Sauter et al. (1976)

Benoit (1976)

Benoit (1976)

Oryzias latipes

Embryo/

larval

40-day NOEC (m)

40-day NOEC (g)

3.5

35

Sloof and Canton (1983)

Sloof and Canton (1983)

Pimephales promelas

Larval

4-week




egg/larvae


larvae

7-day NOEC (g)

7-day NOEC (s)

412-day NOEC (s)

9-w LOEC (g)

412-day NOEC (g)

NOEC (r)

60-day NOEC (s)

60-day NOEC (g)

30-day NOEC (g)

30-day NOEC (m)

1.1

4.2

1

0.018*

3.95

>3.95

1

1

0.05a

>3.06a

De Graeve et al. (1991)

De Graeve et al. (1991)

Pickering (1980)

Pickering (1980)

Pickering (1980)

Pickering (1980)

Pickering (1980)

Pickering (1980)

Broderius and Smith Jr. (1979)

Broderius and Smith Jr. (1979)

Poecilia reticulata

3-4 week

28-day NOEC (m)

28-day NOEC (g)

3.5

3.5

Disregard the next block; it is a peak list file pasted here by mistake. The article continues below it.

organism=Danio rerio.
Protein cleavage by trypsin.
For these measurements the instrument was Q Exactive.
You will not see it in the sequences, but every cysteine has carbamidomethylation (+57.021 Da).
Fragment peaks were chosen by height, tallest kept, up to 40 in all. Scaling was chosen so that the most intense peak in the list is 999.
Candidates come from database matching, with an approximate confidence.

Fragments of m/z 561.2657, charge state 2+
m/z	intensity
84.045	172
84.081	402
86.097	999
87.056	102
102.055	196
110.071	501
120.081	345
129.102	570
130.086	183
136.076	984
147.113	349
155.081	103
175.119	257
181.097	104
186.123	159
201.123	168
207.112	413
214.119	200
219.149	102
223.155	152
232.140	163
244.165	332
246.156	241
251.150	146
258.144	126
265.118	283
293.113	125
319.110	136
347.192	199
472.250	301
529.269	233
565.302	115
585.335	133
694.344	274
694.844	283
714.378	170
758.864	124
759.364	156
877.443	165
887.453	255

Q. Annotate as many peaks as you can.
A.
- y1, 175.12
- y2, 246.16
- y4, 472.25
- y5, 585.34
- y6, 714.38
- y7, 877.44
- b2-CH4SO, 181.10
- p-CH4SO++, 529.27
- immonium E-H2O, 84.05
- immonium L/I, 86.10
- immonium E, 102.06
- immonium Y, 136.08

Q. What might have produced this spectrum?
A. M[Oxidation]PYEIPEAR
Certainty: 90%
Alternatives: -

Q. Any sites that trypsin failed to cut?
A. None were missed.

Sloof and Canton (1983)

Sloof and Canton (1983)

Salvelinus fontinalis

Embryo/

juvenile

8-m NOEC (g)

8-m NOEC (m)

0.01a

0.2a

Benoit (1976)

Benoit (1976)

Salvelinus namaycush

Egg/fry

60-day NOEC (g)

60-day NOEC (s)

0.105a

0.82a

Sauter et al. (1976)

Sauter et al. (1976)

Notes: all results are from tests with potassium dichromate except:

a - sodium dichromate.

All concentrations as Cr. (s) - survival; (m) - mortality; (g) - growth; (r) ¿ reproduction.

* - the authors viewed this result as a temporary effect and did not consider it significant in deriving a maximum allowable concentration. The value has not been included in the derivation of a mean NOEC for growth in the RAR.

Applicant's summary and conclusion

Validity criteria fulfilled:
yes
Conclusions:
Based on a review of existing fish data from the EU RAR, an acceptable assessment of chronic toxicity was achieved.
Executive summary:

From the EU RAR the effects of chromium (VI) have been reported on fish of different ages and on survival, growth and reproduction. Chromium (VI) (mainly as potassium dichromate) has been shown to cause a variety of sublethal haemotological, pathological,physiological and behavioural effects on fish.